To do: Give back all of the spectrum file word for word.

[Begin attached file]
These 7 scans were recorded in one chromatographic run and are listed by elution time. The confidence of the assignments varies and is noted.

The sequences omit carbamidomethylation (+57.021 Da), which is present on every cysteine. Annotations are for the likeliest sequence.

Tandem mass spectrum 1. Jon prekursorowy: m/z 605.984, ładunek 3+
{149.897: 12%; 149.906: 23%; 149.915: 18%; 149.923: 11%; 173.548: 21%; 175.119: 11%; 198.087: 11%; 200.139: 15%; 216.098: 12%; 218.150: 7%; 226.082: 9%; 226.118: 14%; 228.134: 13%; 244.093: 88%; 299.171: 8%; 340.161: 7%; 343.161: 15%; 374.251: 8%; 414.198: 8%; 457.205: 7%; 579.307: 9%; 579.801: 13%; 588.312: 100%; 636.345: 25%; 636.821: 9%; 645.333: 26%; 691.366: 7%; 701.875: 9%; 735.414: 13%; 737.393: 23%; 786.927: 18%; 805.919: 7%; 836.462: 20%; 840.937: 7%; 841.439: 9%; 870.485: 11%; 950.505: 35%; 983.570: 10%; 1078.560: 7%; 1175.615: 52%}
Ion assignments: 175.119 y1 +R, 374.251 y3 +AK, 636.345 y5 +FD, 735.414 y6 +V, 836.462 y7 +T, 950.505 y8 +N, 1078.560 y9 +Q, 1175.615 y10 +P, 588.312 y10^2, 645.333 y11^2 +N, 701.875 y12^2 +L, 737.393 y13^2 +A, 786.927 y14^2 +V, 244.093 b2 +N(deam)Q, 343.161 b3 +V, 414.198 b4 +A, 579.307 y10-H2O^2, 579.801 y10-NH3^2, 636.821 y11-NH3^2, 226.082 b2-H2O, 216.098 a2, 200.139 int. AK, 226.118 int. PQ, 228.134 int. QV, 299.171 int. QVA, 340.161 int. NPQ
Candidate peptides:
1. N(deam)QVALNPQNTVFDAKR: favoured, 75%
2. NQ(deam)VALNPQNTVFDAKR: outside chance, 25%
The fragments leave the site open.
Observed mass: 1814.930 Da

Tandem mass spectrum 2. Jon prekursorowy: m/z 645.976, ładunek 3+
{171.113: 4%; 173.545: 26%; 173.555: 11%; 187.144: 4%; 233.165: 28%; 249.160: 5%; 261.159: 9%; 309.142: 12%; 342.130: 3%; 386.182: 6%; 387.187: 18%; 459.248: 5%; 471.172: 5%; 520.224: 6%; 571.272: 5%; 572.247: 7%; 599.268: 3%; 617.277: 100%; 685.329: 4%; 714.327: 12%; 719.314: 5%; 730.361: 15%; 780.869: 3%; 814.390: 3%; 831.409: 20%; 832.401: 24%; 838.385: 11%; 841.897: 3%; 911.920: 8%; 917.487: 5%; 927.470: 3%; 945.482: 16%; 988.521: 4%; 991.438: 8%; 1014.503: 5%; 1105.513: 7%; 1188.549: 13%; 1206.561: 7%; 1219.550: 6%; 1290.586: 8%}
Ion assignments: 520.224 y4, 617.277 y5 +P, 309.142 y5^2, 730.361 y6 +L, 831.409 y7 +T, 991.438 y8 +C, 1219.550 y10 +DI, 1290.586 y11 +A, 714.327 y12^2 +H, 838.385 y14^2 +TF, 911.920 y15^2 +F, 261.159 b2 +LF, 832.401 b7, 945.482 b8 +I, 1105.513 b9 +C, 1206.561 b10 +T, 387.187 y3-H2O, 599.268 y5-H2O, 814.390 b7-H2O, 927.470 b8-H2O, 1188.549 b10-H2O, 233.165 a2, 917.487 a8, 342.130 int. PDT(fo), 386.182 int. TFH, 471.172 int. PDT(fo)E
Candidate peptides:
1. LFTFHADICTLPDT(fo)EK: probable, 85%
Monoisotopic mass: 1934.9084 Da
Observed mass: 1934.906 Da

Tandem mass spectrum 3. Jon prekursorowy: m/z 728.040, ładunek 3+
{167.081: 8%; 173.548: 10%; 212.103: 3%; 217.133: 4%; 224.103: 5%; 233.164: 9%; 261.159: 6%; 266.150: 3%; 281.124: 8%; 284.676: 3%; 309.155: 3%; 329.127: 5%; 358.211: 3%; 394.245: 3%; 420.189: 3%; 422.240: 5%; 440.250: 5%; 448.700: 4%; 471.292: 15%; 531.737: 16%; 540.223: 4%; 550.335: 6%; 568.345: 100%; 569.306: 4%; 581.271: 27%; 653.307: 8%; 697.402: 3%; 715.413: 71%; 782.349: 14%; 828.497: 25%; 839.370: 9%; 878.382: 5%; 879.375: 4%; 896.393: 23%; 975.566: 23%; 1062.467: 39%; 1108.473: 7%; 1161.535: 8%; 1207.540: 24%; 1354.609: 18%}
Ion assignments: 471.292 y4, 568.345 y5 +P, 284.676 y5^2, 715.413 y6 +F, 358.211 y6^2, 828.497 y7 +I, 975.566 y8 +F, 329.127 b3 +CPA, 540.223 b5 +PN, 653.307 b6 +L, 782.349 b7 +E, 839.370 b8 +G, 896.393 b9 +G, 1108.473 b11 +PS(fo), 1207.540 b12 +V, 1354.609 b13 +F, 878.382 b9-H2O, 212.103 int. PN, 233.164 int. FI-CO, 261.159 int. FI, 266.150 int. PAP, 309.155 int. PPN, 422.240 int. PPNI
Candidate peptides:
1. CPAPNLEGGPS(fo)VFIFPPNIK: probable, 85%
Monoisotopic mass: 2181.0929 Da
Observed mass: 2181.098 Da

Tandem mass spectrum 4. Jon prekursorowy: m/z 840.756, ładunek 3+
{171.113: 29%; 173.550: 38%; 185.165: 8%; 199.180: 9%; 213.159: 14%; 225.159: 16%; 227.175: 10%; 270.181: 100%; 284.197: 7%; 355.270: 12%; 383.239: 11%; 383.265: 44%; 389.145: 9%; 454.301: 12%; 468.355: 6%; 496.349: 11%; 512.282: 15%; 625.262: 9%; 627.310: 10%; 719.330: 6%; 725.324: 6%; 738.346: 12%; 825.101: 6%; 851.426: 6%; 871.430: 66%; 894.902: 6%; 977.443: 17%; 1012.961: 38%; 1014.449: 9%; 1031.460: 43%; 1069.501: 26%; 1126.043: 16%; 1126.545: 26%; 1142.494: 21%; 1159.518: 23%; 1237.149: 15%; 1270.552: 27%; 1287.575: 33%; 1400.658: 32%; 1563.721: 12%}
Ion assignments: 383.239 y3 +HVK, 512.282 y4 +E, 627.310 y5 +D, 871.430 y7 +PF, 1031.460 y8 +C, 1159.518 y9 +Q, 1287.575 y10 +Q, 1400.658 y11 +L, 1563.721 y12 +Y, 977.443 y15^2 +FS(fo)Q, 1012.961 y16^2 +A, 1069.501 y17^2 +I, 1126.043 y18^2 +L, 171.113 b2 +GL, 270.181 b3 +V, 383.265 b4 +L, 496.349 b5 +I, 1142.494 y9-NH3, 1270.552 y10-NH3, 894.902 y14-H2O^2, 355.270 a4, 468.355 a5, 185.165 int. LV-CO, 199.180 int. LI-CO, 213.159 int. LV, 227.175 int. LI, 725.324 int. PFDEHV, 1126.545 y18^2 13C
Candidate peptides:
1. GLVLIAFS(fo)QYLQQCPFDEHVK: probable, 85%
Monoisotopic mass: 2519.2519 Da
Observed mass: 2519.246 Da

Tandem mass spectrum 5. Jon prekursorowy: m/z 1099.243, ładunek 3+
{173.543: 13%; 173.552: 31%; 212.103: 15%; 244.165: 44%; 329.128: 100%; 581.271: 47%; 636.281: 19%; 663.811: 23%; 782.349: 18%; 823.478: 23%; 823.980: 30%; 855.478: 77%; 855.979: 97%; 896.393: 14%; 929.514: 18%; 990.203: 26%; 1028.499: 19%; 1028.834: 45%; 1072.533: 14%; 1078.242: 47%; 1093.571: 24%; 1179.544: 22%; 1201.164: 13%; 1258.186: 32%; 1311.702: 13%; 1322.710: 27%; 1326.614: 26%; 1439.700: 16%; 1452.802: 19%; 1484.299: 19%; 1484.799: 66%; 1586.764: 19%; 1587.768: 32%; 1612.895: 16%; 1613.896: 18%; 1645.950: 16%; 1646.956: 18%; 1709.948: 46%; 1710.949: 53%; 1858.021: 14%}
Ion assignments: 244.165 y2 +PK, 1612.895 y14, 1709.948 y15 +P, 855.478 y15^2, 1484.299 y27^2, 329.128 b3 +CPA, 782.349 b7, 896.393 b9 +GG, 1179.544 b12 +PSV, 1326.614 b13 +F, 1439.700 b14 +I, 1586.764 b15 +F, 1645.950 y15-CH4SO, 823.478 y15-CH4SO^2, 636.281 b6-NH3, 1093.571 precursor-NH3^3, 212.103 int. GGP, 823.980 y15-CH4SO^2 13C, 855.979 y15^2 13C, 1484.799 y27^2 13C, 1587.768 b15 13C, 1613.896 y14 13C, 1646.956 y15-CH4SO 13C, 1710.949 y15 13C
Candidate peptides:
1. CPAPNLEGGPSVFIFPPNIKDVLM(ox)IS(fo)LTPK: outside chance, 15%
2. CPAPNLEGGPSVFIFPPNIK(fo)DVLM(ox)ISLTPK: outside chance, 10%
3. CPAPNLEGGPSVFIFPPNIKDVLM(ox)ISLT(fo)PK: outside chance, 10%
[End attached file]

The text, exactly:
These 7 scans were recorded in one chromatographic run and are listed by elution time. The confidence of the assignments varies and is noted.

The sequences omit carbamidomethylation (+57.021 Da), which is present on every cysteine. Annotations are for the likeliest sequence.

Tandem mass spectrum 1. Jon prekursorowy: m/z 605.984, ładunek 3+
{149.897: 12%; 149.906: 23%; 149.915: 18%; 149.923: 11%; 173.548: 21%; 175.119: 11%; 198.087: 11%; 200.139: 15%; 216.098: 12%; 218.150: 7%; 226.082: 9%; 226.118: 14%; 228.134: 13%; 244.093: 88%; 299.171: 8%; 340.161: 7%; 343.161: 15%; 374.251: 8%; 414.198: 8%; 457.205: 7%; 579.307: 9%; 579.801: 13%; 588.312: 100%; 636.345: 25%; 636.821: 9%; 645.333: 26%; 691.366: 7%; 701.875: 9%; 735.414: 13%; 737.393: 23%; 786.927: 18%; 805.919: 7%; 836.462: 20%; 840.937: 7%; 841.439: 9%; 870.485: 11%; 950.505: 35%; 983.570: 10%; 1078.560: 7%; 1175.615: 52%}
Ion assignments: 175.119 y1 +R, 374.251 y3 +AK, 636.345 y5 +FD, 735.414 y6 +V, 836.462 y7 +T, 950.505 y8 +N, 1078.560 y9 +Q, 1175.615 y10 +P, 588.312 y10^2, 645.333 y11^2 +N, 701.875 y12^2 +L, 737.393 y13^2 +A, 786.927 y14^2 +V, 244.093 b2 +N(deam)Q, 343.161 b3 +V, 414.198 b4 +A, 579.307 y10-H2O^2, 579.801 y10-NH3^2, 636.821 y11-NH3^2, 226.082 b2-H2O, 216.098 a2, 200.139 int. AK, 226.118 int. PQ, 228.134 int. QV, 299.171 int. QVA, 340.161 int. NPQ
Candidate peptides:
1. N(deam)QVALNPQNTVFDAKR: favoured, 75%
2. NQ(deam)VALNPQNTVFDAKR: outside chance, 25%
The fragments leave the site open.
Observed mass: 1814.930 Da

Tandem mass spectrum 2. Jon prekursorowy: m/z 645.976, ładunek 3+
{171.113: 4%; 173.545: 26%; 173.555: 11%; 187.144: 4%; 233.165: 28%; 249.160: 5%; 261.159: 9%; 309.142: 12%; 342.130: 3%; 386.182: 6%; 387.187: 18%; 459.248: 5%; 471.172: 5%; 520.224: 6%; 571.272: 5%; 572.247: 7%; 599.268: 3%; 617.277: 100%; 685.329: 4%; 714.327: 12%; 719.314: 5%; 730.361: 15%; 780.869: 3%; 814.390: 3%; 831.409: 20%; 832.401: 24%; 838.385: 11%; 841.897: 3%; 911.920: 8%; 917.487: 5%; 927.470: 3%; 945.482: 16%; 988.521: 4%; 991.438: 8%; 1014.503: 5%; 1105.513: 7%; 1188.549: 13%; 1206.561: 7%; 1219.550: 6%; 1290.586: 8%}
Ion assignments: 520.224 y4, 617.277 y5 +P, 309.142 y5^2, 730.361 y6 +L, 831.409 y7 +T, 991.438 y8 +C, 1219.550 y10 +DI, 1290.586 y11 +A, 714.327 y12^2 +H, 838.385 y14^2 +TF, 911.920 y15^2 +F, 261.159 b2 +LF, 832.401 b7, 945.482 b8 +I, 1105.513 b9 +C, 1206.561 b10 +T, 387.187 y3-H2O, 599.268 y5-H2O, 814.390 b7-H2O, 927.470 b8-H2O, 1188.549 b10-H2O, 233.165 a2, 917.487 a8, 342.130 int. PDT(fo), 386.182 int. TFH, 471.172 int. PDT(fo)E
Candidate peptides:
1. LFTFHADICTLPDT(fo)EK: probable, 85%
Monoisotopic mass: 1934.9084 Da
Observed mass: 1934.906 Da

Tandem mass spectrum 3. Jon prekursorowy: m/z 728.040, ładunek 3+
{167.081: 8%; 173.548: 10%; 212.103: 3%; 217.133: 4%; 224.103: 5%; 233.164: 9%; 261.159: 6%; 266.150: 3%; 281.124: 8%; 284.676: 3%; 309.155: 3%; 329.127: 5%; 358.211: 3%; 394.245: 3%; 420.189: 3%; 422.240: 5%; 440.250: 5%; 448.700: 4%; 471.292: 15%; 531.737: 16%; 540.223: 4%; 550.335: 6%; 568.345: 100%; 569.306: 4%; 581.271: 27%; 653.307: 8%; 697.402: 3%; 715.413: 71%; 782.349: 14%; 828.497: 25%; 839.370: 9%; 878.382: 5%; 879.375: 4%; 896.393: 23%; 975.566: 23%; 1062.467: 39%; 1108.473: 7%; 1161.535: 8%; 1207.540: 24%; 1354.609: 18%}
Ion assignments: 471.292 y4, 568.345 y5 +P, 284.676 y5^2, 715.413 y6 +F, 358.211 y6^2, 828.497 y7 +I, 975.566 y8 +F, 329.127 b3 +CPA, 540.223 b5 +PN, 653.307 b6 +L, 782.349 b7 +E, 839.370 b8 +G, 896.393 b9 +G, 1108.473 b11 +PS(fo), 1207.540 b12 +V, 1354.609 b13 +F, 878.382 b9-H2O, 212.103 int. PN, 233.164 int. FI-CO, 261.159 int. FI, 266.150 int. PAP, 309.155 int. PPN, 422.240 int. PPNI
Candidate peptides:
1. CPAPNLEGGPS(fo)VFIFPPNIK: probable, 85%
Monoisotopic mass: 2181.0929 Da
Observed mass: 2181.098 Da

Tandem mass spectrum 4. Jon prekursorowy: m/z 840.756, ładunek 3+
{171.113: 29%; 173.550: 38%; 185.165: 8%; 199.180: 9%; 213.159: 14%; 225.159: 16%; 227.175: 10%; 270.181: 100%; 284.197: 7%; 355.270: 12%; 383.239: 11%; 383.265: 44%; 389.145: 9%; 454.301: 12%; 468.355: 6%; 496.349: 11%; 512.282: 15%; 625.262: 9%; 627.310: 10%; 719.330: 6%; 725.324: 6%; 738.346: 12%; 825.101: 6%; 851.426: 6%; 871.430: 66%; 894.902: 6%; 977.443: 17%; 1012.961: 38%; 1014.449: 9%; 1031.460: 43%; 1069.501: 26%; 1126.043: 16%; 1126.545: 26%; 1142.494: 21%; 1159.518: 23%; 1237.149: 15%; 1270.552: 27%; 1287.575: 33%; 1400.658: 32%; 1563.721: 12%}
Ion assignments: 383.239 y3 +HVK, 512.282 y4 +E, 627.310 y5 +D, 871.430 y7 +PF, 1031.460 y8 +C, 1159.518 y9 +Q, 1287.575 y10 +Q, 1400.658 y11 +L, 1563.721 y12 +Y, 977.443 y15^2 +FS(fo)Q, 1012.961 y16^2 +A, 1069.501 y17^2 +I, 1126.043 y18^2 +L, 171.113 b2 +GL, 270.181 b3 +V, 383.265 b4 +L, 496.349 b5 +I, 1142.494 y9-NH3, 1270.552 y10-NH3, 894.902 y14-H2O^2, 355.270 a4, 468.355 a5, 185.165 int. LV-CO, 199.180 int. LI-CO, 213.159 int. LV, 227.175 int. LI, 725.324 int. PFDEHV, 1126.545 y18^2 13C
Candidate peptides:
1. GLVLIAFS(fo)QYLQQCPFDEHVK: probable, 85%
Monoisotopic mass: 2519.2519 Da
Observed mass: 2519.246 Da

Tandem mass spectrum 5. Jon prekursorowy: m/z 1099.243, ładunek 3+
{173.543: 13%; 173.552: 31%; 212.103: 15%; 244.165: 44%; 329.128: 100%; 581.271: 47%; 636.281: 19%; 663.811: 23%; 782.349: 18%; 823.478: 23%; 823.980: 30%; 855.478: 77%; 855.979: 97%; 896.393: 14%; 929.514: 18%; 990.203: 26%; 1028.499: 19%; 1028.834: 45%; 1072.533: 14%; 1078.242: 47%; 1093.571: 24%; 1179.544: 22%; 1201.164: 13%; 1258.186: 32%; 1311.702: 13%; 1322.710: 27%; 1326.614: 26%; 1439.700: 16%; 1452.802: 19%; 1484.299: 19%; 1484.799: 66%; 1586.764: 19%; 1587.768: 32%; 1612.895: 16%; 1613.896: 18%; 1645.950: 16%; 1646.956: 18%; 1709.948: 46%; 1710.949: 53%; 1858.021: 14%}
Ion assignments: 244.165 y2 +PK, 1612.895 y14, 1709.948 y15 +P, 855.478 y15^2, 1484.299 y27^2, 329.128 b3 +CPA, 782.349 b7, 896.393 b9 +GG, 1179.544 b12 +PSV, 1326.614 b13 +F, 1439.700 b14 +I, 1586.764 b15 +F, 1645.950 y15-CH4SO, 823.478 y15-CH4SO^2, 636.281 b6-NH3, 1093.571 precursor-NH3^3, 212.103 int. GGP, 823.980 y15-CH4SO^2 13C, 855.979 y15^2 13C, 1484.799 y27^2 13C, 1587.768 b15 13C, 1613.896 y14 13C, 1646.956 y15-CH4SO 13C, 1710.949 y15 13C
Candidate peptides:
1. CPAPNLEGGPSVFIFPPNIKDVLM(ox)IS(fo)LTPK: outside chance, 15%
2. CPAPNLEGGPSVFIFPPNIK(fo)DVLM(ox)ISLTPK: outside chance, 10%
3. CPAPNLEGGPSVFIFPPNIKDVLM(ox)ISLT(fo)PK: outside chance, 10%